Simon Sheppard (activist)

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Simon Guy Sheppard[1] (born 1957) is a British political activist from Hull, England, who runs a number of websites promoting his far right, sexist, and racist doctrines; his main website contains many articles about women, the multiracial society and Jews, stating that these have negative effects upon western society and for white males in particular.

He has been prosecuted three, and imprisoned four times for his ideology: in the Netherlands for Holocaust denial in 1995, in the UK for inciting racial hatred in 1999 and 2000 for a British National Party (BNP) election leaflet, and again in the UK between 2008 and 2011 for publishing material on the Internet that was in breach of racial hatred legislation, after having been subject to a number of raids by police. He was released on licence after serving less than half his sentence to a bail hostel on 17 May 2011 and was banned from accessing the Internet.[2] He was rearrested in January 2013 for breach of his licence conditions and returned to prison in Northallerton.[3]

Biography[edit]

Career and work[edit]

Sheppard initially had a career as a recording engineer in the music industry and claims to have met famous figures like Robert Fripp and even Andy Warhol.[4][5][6] Later, he went to study at Sussex University, obtaining a degree in mathematics.[7] He then became a writer and independent publisher, setting up his own company, the Heretical Press, to distribute his self-published books.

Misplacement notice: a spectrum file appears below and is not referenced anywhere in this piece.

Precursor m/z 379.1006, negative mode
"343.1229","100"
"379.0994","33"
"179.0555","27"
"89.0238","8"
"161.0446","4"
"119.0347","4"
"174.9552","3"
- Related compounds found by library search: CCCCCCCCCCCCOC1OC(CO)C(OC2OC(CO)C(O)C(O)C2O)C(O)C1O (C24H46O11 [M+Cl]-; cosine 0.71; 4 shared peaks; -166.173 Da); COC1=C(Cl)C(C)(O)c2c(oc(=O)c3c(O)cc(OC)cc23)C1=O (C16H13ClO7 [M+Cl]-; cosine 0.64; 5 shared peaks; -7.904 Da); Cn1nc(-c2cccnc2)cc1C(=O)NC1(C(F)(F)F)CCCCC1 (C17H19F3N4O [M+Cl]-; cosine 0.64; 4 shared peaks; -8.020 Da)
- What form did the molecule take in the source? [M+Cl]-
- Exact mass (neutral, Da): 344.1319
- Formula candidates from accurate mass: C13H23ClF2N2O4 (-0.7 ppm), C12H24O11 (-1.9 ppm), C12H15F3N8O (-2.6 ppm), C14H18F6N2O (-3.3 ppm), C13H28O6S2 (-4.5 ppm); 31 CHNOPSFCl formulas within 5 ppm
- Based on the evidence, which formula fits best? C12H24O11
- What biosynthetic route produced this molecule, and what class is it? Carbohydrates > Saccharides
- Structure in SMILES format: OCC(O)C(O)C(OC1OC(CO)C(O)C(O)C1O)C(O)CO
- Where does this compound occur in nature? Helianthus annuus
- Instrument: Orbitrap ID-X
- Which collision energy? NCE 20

The Heretical Press website at heretical.com contains an eclectic mixture of excerpts taken from Sheppard's books, stand-alone articles by Sheppard, work by his associate Steven Whittle (using the pen name Luke O'Farrell[8]), and many pieces of work by other writers whose work fits with Sheppard's ideas, along with miscellaneous entries. Subjects mentioned on the site include Sheppard's theories such as his own "Procedural Analysis" concept, racial theories and stereotyping, Holocaust denial and general antisemitism, the inferiority of women and opposition to women's rights and feminism, the science behind sexual intercourse and its biological implications, and accounts of cannibalism around the world, among other topics. Despite lacking relevant qualifications or membership of the British Psychological Society, Sheppard presents himself as a psychologist and attempts to apply game theory and evolutionary psychology to the analysis of biological competition between the sexes and between different races, in a social Darwinistic sense. One notable aspect of his theories is that he claims that it is the male instinct to be racist, because this has evolved as an evolutionary drive to try to prevent females, who are evolutionarily inclined to view alien males as having high biological fitness as they have penetrated a territory without being killed, from engaging in miscegenation in the presence of males of other races, which would be genetically disadvantageous to the males as a group.